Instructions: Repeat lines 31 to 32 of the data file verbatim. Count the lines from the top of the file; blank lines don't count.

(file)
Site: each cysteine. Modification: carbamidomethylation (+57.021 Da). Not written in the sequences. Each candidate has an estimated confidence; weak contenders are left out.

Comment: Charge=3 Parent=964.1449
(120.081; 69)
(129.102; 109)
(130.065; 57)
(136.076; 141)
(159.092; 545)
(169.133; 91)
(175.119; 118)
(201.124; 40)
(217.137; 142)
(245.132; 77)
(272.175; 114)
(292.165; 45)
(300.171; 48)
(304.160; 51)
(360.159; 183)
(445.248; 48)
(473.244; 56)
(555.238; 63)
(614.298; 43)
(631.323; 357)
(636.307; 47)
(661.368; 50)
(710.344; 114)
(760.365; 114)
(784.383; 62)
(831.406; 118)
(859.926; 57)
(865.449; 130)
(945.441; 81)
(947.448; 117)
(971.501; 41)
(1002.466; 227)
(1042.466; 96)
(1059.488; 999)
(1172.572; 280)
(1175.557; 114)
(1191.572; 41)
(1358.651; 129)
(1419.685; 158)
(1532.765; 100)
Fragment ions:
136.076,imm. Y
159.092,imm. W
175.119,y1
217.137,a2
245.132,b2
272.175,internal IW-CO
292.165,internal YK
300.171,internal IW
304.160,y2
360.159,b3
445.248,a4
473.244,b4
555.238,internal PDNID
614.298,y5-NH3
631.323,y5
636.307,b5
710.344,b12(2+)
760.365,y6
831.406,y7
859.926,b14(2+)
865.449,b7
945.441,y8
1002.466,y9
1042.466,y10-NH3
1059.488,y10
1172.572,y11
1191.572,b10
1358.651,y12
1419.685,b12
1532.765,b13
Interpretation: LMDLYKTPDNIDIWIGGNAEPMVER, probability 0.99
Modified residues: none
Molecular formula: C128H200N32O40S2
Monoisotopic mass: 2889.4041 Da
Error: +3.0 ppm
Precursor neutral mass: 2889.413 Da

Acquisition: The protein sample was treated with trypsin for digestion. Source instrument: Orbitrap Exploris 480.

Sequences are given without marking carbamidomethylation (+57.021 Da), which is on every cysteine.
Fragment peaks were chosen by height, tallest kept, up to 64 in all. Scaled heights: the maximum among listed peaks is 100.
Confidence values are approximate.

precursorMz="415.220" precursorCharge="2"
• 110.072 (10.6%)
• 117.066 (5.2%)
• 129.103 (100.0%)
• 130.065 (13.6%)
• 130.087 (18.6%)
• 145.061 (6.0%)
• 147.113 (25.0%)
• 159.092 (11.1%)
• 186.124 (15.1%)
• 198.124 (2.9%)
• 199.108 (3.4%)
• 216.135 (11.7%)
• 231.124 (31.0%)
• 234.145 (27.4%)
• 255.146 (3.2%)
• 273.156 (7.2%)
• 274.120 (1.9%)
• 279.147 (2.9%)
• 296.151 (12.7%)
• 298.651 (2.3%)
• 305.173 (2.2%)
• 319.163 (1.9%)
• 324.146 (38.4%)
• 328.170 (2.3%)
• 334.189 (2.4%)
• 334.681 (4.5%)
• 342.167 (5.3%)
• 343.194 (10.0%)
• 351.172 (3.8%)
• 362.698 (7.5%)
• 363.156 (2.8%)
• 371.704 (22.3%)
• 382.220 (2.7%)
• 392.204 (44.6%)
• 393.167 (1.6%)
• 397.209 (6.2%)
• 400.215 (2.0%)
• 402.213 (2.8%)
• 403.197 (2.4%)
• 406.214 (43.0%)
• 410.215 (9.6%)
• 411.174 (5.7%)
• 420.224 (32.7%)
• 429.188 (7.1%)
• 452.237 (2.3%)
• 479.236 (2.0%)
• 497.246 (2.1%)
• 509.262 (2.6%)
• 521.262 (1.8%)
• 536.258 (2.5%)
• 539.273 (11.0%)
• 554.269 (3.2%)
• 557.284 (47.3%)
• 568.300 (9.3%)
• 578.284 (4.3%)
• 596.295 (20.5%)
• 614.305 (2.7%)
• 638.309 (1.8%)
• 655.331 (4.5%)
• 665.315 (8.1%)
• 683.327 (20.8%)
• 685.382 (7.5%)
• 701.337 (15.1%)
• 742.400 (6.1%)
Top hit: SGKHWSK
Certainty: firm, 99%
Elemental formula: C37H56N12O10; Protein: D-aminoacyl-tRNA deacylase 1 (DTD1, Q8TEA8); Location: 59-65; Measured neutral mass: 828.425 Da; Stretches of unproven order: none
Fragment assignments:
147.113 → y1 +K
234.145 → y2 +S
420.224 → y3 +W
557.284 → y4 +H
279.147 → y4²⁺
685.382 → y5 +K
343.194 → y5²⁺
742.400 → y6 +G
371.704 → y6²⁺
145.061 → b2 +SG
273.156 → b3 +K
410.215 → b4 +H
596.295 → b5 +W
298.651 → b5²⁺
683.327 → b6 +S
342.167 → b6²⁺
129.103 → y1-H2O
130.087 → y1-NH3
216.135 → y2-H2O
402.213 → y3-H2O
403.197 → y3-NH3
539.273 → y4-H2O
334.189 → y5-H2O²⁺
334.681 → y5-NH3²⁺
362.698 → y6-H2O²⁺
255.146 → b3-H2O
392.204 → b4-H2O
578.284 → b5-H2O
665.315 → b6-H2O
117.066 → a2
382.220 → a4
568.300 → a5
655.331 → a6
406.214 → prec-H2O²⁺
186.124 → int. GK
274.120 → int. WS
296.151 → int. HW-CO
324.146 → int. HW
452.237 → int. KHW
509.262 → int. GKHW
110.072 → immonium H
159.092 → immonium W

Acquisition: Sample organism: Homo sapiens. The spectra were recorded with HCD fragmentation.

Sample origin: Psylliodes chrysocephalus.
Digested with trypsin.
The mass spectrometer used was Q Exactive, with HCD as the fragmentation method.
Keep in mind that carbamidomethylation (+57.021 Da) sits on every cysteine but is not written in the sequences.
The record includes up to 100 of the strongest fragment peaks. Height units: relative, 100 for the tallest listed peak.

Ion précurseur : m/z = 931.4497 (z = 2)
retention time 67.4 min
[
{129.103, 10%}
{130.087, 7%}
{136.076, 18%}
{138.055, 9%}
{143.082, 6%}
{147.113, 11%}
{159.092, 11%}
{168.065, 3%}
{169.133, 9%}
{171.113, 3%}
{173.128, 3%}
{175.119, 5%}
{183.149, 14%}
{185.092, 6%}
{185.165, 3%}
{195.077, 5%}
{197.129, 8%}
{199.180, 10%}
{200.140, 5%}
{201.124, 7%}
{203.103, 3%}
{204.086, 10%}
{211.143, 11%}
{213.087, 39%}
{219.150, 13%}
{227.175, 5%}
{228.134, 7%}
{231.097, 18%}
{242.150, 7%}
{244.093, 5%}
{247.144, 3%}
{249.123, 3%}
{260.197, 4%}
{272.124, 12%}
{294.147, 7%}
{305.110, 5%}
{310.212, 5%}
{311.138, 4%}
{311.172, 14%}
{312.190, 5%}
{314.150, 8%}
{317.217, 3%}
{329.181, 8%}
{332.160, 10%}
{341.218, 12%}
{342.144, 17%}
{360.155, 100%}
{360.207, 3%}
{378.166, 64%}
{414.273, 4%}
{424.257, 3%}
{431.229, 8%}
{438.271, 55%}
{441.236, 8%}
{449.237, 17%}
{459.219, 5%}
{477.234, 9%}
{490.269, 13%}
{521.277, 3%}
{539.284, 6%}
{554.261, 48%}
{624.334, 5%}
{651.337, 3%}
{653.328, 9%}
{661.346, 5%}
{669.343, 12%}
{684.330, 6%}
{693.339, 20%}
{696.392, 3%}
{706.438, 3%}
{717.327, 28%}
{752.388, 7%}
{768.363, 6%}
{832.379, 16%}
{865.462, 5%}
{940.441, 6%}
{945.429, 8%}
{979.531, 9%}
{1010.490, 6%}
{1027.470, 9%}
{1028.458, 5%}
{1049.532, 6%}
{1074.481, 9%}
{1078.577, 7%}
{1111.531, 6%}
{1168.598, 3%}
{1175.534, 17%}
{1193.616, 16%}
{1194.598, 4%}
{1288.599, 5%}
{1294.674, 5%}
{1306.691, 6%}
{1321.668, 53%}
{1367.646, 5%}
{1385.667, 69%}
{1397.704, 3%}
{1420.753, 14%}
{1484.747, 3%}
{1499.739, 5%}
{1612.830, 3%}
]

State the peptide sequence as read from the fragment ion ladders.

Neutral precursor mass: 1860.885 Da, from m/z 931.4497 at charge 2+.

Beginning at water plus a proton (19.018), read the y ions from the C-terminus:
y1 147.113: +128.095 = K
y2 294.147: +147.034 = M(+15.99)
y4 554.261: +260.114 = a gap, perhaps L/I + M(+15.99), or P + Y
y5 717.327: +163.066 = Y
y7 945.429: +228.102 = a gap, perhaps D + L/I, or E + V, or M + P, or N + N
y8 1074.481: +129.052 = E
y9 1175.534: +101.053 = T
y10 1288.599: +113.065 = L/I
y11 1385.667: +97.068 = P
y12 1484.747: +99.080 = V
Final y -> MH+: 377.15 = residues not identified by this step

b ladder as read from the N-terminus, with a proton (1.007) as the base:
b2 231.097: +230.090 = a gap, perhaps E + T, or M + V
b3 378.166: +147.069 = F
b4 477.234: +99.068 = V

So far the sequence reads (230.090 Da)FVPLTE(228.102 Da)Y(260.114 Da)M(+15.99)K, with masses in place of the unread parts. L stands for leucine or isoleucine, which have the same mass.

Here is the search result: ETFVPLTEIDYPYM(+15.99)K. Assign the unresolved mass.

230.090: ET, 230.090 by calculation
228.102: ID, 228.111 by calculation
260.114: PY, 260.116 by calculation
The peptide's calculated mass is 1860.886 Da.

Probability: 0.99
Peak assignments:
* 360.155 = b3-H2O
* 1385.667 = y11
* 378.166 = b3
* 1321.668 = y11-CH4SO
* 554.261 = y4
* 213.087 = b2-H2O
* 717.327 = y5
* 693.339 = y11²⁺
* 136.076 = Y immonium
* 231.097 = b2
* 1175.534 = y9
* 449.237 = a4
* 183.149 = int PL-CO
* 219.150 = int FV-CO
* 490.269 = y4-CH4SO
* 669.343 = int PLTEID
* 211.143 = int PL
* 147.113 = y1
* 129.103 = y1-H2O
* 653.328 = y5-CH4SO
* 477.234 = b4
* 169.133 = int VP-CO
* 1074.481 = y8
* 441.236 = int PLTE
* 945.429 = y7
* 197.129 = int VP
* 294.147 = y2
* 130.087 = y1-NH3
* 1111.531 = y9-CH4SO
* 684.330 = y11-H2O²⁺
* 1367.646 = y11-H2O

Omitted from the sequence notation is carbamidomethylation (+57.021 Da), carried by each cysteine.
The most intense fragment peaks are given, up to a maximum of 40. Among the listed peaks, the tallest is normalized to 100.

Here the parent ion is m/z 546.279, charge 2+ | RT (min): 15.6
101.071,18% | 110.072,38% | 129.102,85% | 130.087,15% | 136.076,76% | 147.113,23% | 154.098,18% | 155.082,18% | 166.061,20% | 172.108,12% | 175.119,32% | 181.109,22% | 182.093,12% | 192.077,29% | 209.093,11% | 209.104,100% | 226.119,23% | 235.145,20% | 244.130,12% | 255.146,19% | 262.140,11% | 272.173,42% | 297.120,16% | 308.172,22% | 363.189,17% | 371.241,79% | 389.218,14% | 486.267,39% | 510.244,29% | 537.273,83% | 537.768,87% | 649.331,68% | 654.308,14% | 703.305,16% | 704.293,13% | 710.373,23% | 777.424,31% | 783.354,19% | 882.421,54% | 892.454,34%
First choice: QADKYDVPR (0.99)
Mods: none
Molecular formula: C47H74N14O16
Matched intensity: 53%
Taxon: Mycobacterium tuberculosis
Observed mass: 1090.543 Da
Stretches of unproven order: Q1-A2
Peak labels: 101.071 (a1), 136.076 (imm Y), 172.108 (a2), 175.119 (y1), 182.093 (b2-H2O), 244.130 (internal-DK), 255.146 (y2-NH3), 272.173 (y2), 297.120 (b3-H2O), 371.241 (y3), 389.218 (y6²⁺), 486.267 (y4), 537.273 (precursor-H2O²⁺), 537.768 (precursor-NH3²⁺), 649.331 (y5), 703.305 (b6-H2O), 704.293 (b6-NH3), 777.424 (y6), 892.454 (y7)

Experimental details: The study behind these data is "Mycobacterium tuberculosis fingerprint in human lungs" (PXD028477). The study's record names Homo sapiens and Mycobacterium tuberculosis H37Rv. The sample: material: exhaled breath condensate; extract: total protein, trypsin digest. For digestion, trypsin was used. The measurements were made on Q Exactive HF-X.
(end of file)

(945.441; 81)
(947.448; 117)